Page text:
Tertius Chandler, Historian and Reformer
Chandler Residence (1970s): 2720 Elmwood Avenue
Chandler Residence (1980s–1990s): 2500 Buena Vista Way
Tertius Chandler, a scholar and intellect as prolific as he was unknown, was a striking figure—tall and dressed as if to the manor born. In fact, Chandler was born into an upper class Massachusetts family, attended Harvard and graduate school at UC Berkeley.
Following school Chandler lived a vagabond life that would have put Kerouac to shame. He roamed the western states, Europe, and New Zealand, often traveling by foot and sleeping outside or, famously, in a cave outside Susanville. To supplement an allowance from his mother, he worked odd jobs—washing dishes (at Larry Blake’s in Berkeley), setting pins in bowling alleys, sorting radio parts, and fighting wild fires.
Chandler relentlessly researched history and population demographics in U.S. and European libraries, compiling detailed lists for use in writings containing “discoveries” based on unsubstantiated leaps. His best know work, Four Thousand Years of Urban Growth, was self-published.
Chandler’s politics are not easily defined. From 1939 to 1978 he considered himself a moderate Marxist and opposed Fascism. Because he found Britain’s colonial policy deplorable he dodged the draft in World War II. In the early 70s by his own description he “thrashed around pretty hard in world affairs, without clearly accomplishing a great deal.” One thing he did accomplish was getting included on President Nixon’s second Enemies List, identified as No. 133. Chandler was a major contributor to the campaigns of Pete McCloskey, who challenged Nixon for the GOP nomination, and of Democratic nominee George McGovern.
In 1974, Chandler shifted his focus to local politics, volunteering for the early Berkeley campaigns of Loni Hancock who went on to become a councilmember, mayor and California state Senator. On an anti-Proposition 13 platform which favored a land value tax rather than a property tax, Chandler ran without success for Berkeley City Council and Congress (against Ron Dellums). He was a lifelong advocate of the odd combination of Prohibition and legalized prostitution.
Late in life he obtained a Ph.D from Clayton University, an institution operating from an office in Missouri that awarded doctorates based on life experience and work. A self-described “universal historian” and “historical path-breaker,” he struggled with his lack of fame, saying in 1989 that he only wanted two things, “a publisher and to teach.”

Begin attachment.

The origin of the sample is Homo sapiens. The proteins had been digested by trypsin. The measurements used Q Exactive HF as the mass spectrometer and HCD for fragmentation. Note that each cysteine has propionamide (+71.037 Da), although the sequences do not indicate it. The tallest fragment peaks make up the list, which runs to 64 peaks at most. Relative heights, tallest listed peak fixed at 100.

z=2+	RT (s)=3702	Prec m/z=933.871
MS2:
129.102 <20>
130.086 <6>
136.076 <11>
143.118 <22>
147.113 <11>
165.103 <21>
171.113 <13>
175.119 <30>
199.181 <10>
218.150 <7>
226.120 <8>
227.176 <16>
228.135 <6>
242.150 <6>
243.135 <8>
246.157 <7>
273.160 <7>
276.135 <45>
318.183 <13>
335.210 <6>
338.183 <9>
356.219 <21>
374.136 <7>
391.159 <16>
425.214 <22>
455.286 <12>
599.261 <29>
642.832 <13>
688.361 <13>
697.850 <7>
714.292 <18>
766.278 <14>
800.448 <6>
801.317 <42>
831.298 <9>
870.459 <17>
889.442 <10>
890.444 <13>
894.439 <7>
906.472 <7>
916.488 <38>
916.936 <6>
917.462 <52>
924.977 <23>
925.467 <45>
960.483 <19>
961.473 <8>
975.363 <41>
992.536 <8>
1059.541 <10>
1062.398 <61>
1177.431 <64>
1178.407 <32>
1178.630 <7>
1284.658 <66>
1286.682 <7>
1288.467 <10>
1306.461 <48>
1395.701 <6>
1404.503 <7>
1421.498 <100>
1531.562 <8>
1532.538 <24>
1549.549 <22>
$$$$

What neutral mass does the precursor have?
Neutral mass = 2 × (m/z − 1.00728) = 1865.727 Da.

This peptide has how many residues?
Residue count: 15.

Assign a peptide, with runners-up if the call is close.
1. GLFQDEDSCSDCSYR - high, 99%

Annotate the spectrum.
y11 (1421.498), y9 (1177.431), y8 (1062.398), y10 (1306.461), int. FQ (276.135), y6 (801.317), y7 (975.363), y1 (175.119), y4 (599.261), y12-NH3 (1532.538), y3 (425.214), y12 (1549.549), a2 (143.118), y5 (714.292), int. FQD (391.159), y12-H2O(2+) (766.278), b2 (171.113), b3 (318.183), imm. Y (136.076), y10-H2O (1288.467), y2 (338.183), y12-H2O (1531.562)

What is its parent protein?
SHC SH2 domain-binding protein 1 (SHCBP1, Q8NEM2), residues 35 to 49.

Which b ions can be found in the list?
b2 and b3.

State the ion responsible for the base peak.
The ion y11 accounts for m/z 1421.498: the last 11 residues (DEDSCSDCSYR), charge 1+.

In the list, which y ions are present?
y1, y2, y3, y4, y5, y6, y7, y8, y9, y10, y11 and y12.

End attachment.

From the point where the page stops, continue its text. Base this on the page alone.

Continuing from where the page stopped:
Chandler was an avid walker and runner who proudly never drove a car. On April 21, 2000, he was hit by a car while crossing Shattuck Avenue at Virginia St. and died a month later.
He was a scholar, a gentleman, and a lot more.
Contributed by Tom Dalzell, 2014
Chandler Residence, Elmwood Ave., photo (2015) R. Kehlmann
Chandler Residence, Buena Vista Way, photo (2014) R. Kehlmann
Tertius Chandler (1985), Berkeley Voice
Chandler and his wife (1989), photo Don Melandry, Berkeley Voice
Chandler Joggoing, (1995), photo Chester King Vega, Hills Publication
Letter to Editor (1968), Life Magazine.
That Ramses III discovered America in 1181 BC.
That Tubal of ancient Spain may have built Stonehenge.
That Moses was Ikhnaton's vizier Ramose.
That Mercury was Menkure, pharaoh of Egypt in 2500 BC.
That Chinese writing was derived from that of Moses.
That Hindu reincarnation concepts came from Egypt.
That Noah was the same person as the ancient Greek Aeneas.
That Moses, influenced by the Egyptian pharaoh Ikhnaton, originated democracy, advocated the Golden Rule, and invented the alphabet.
Godly Kings and Early Ethics (1981), ISBN 0-9603872-4-2
Moses and the Golden Age (1986), ISBN 0-8059-3024-8
Four Thousand Years of Urban Growth First edition (1974) revised edition (1987), ISBN 0-88946-207-0
Chandler's Half Encyclopedia
The Tax We Need
Progress: Social Progress from Mercury to Kennedy
Fred Foldvary’s Remembrance